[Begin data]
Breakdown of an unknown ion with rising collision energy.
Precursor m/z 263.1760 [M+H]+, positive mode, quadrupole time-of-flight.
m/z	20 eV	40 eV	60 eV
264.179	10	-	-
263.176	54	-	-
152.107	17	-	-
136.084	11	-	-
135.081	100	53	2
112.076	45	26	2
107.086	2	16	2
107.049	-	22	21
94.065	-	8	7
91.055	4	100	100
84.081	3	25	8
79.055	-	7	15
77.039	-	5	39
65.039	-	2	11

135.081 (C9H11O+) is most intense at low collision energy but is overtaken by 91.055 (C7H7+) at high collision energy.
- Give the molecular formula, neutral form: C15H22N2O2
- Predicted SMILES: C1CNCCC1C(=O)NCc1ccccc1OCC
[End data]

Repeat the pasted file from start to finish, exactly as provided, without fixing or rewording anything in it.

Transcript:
Breakdown of an unknown ion with rising collision energy.
Precursor m/z 263.1760 [M+H]+, positive mode, quadrupole time-of-flight.
m/z	20 eV	40 eV	60 eV
264.179	10	-	-
263.176	54	-	-
152.107	17	-	-
136.084	11	-	-
135.081	100	53	2
112.076	45	26	2
107.086	2	16	2
107.049	-	22	21
94.065	-	8	7
91.055	4	100	100
84.081	3	25	8
79.055	-	7	15
77.039	-	5	39
65.039	-	2	11

135.081 (C9H11O+) is most intense at low collision energy but is overtaken by 91.055 (C7H7+) at high collision energy.
- Give the molecular formula, neutral form: C15H22N2O2
- Predicted SMILES: C1CNCCC1C(=O)NCc1ccccc1OCC